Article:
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  • Dean Chance

    I just wanted to see what people thought of Dean Chance. How good was he? And is he even close to derserving enshrinement?

  • #2
    Chance has almost indentical credentials to Ron Guidry. A good pitcher for a short time, very low career IP, and one tremendous year. Neither is even close to HOF quality.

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    • #3
      Really not quie as good as Guidry. Closer example might be Andy Messersmith.
      Buck O'Neil: The Monarch of Baseball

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      • #4
        Originally posted by KCGHOST View Post
        Really not quie as good as Guidry. Closer example might be Andy Messersmith.
        Messersmith and Jim Maloney are good examples of comparable pitchers. Chance, though, was better than both of them at his best. Chance won the Cy Young Award in 1964, and deserved it. Chance arguably deserved the AL Cy Young Award in 1967; indeed, Chance may well have been the best pitcher in the majors in 1967 as well.

        All three guys were on HOF paths when they got hurt with injuries that ruined their careers. Chance's career is above Messersmith's and Maloney's, but below Bret Saberhagen's and Frank Viola's, as well as below Guidry's. All of them were on HOF paces. The difference is that Viola, Guidry, and even Saberhagen were able to last longer. (Had Saberhagen been healthy, he would have challenged Clemens and Maddux for being the best starter in baseball, but he wasn't healthy, so . . .)
        "I do not care if half the league strikes. Those who do it will encounter quick retribution. All will be suspended and I don't care if it wrecks the National League for five years. This is the United States of America and one citizen has as much right to play as another. The National League will go down the line with Robinson whatever the consequences. You will find if you go through with your intention that you have been guilty of complete madness."

        NL President Ford Frick, 1947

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        • #5
          No, not even close.

          Originally posted by Fuzzy Bear View Post
          Messersmith and Jim Maloney are good examples of comparable pitchers. Chance, though, was better than both of them at his best. Chance won the Cy Young Award in 1964, and deserved it. Chance arguably deserved the AL Cy Young Award in 1967; indeed, Chance may well have been the best pitcher in the majors in 1967 as well.

          All three guys were on HOF paths when they got hurt with injuries that ruined their careers. . .
          Maloney was never a workhorse as Chance was, maybe never on HOF path(?). But he had more stuff. See the three no-hitters and the strikeout rate (walk rate too) more like Nolan Ryan and Sam McDowell than Chance and Messersmith.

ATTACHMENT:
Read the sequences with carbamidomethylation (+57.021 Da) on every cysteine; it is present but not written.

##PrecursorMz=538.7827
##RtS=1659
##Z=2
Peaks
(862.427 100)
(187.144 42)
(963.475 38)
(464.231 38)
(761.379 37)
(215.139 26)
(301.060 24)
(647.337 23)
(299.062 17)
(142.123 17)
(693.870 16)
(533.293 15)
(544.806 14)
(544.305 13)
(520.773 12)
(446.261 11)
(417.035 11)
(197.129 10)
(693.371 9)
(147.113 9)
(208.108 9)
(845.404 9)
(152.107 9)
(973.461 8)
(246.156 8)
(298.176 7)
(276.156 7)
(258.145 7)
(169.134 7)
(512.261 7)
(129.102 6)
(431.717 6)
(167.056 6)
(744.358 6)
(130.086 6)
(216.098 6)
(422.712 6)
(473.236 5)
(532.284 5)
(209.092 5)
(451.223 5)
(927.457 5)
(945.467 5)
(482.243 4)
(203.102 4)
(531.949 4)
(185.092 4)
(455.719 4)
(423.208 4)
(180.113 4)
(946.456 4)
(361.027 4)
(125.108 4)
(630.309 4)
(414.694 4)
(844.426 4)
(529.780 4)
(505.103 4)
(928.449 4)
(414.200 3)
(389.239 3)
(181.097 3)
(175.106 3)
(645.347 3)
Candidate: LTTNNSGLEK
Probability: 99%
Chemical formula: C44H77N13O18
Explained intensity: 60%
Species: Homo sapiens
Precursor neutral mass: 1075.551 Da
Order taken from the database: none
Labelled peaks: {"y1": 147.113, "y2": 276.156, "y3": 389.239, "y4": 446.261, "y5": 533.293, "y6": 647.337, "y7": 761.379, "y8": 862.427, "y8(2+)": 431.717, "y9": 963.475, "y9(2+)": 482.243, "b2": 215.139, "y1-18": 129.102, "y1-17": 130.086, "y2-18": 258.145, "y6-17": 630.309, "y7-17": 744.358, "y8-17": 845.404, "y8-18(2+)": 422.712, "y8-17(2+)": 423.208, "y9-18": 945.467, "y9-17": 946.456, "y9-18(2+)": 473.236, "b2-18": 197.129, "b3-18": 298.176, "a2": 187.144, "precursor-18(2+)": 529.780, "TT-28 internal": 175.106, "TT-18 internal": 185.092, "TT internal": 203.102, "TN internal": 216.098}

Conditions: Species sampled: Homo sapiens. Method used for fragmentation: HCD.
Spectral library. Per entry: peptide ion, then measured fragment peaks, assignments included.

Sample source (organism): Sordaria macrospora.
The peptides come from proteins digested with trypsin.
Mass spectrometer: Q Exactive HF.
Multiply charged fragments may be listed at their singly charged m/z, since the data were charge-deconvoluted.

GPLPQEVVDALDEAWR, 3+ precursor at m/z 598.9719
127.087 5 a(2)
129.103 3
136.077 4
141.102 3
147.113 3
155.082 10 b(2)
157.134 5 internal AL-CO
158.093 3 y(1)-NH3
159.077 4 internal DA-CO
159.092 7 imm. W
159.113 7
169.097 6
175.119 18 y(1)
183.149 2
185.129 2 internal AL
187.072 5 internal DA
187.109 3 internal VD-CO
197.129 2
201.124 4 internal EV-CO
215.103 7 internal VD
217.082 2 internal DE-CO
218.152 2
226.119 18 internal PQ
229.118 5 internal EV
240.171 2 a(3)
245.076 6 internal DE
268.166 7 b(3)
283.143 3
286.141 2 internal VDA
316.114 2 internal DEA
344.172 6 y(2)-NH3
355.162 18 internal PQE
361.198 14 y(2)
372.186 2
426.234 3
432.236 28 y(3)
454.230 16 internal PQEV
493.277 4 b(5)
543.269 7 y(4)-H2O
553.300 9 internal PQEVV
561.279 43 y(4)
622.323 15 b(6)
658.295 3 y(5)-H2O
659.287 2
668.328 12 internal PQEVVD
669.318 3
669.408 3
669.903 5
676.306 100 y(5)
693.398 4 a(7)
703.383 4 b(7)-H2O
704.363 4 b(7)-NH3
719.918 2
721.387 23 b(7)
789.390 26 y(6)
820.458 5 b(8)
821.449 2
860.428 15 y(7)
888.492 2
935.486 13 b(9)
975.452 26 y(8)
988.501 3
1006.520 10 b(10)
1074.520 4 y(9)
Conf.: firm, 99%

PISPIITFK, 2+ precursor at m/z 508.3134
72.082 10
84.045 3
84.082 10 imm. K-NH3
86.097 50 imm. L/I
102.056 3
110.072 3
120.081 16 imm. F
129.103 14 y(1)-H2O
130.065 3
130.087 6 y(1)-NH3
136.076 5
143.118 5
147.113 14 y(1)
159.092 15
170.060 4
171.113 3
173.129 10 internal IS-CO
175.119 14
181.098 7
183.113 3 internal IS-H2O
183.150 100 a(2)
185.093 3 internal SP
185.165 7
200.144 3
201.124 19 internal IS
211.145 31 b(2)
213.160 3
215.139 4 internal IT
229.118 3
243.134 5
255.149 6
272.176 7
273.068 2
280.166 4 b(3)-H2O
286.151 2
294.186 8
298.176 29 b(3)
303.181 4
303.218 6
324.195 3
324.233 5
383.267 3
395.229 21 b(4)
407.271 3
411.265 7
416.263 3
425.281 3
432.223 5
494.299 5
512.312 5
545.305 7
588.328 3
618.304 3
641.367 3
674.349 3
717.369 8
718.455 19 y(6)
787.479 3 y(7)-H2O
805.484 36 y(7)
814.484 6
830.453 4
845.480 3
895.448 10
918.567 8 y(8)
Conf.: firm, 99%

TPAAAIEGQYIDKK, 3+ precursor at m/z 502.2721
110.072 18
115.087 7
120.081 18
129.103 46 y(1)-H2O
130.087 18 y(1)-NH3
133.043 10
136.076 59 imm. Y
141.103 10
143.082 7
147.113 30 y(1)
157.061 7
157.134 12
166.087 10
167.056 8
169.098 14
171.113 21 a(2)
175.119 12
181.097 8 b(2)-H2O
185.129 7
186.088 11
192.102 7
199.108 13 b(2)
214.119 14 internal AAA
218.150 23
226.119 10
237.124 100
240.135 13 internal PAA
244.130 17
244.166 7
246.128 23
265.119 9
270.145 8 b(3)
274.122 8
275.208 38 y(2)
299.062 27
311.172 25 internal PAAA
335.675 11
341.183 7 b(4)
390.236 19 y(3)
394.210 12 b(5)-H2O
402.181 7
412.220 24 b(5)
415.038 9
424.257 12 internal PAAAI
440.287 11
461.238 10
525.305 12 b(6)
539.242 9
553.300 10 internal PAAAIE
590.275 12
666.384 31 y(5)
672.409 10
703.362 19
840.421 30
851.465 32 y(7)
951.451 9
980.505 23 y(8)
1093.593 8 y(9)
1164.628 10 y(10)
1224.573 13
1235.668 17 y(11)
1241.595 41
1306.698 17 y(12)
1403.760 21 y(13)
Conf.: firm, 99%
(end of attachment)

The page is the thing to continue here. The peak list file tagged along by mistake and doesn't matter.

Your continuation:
Strikeouts are popular.
          Maybe McDowell was on the highest path but the record can't be good for pitchers approaching 2000 innings at age 27 (McDowell and Chance).
          Last edited by Paul Wendt; 02-10-2008, 12:55 PM. Reason: answer original question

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          • #6
            Originally posted by Paul Wendt View Post
            No, not even close.



            Maloney was never a workhorse as Chance was, maybe never on HOF path(?). But he had more stuff. See the three no-hitters and the strikeout rate (walk rate too) more like Nolan Ryan and Sam McDowell than Chance and Messersmith.

            Strikeouts are popular.
            Maybe McDowell was on the highest path but the record can't be good for pitchers approaching 2000 innings at age 27 (McDowell and Chance).
            Chance did, however, pitch in an incredibly super era for pitchers, so his 2,000 innings probably involved significantly fewer pitches thrown than would be thrown by a pitcher (especially in the AL, with the DH rule) in 2,000 innings in this day and age.
            "I do not care if half the league strikes. Those who do it will encounter quick retribution. All will be suspended and I don't care if it wrecks the National League for five years. This is the United States of America and one citizen has as much right to play as another. The National League will go down the line with Robinson whatever the consequences. You will find if you go through with your intention that you have been guilty of complete madness."

            NL President Ford Frick, 1947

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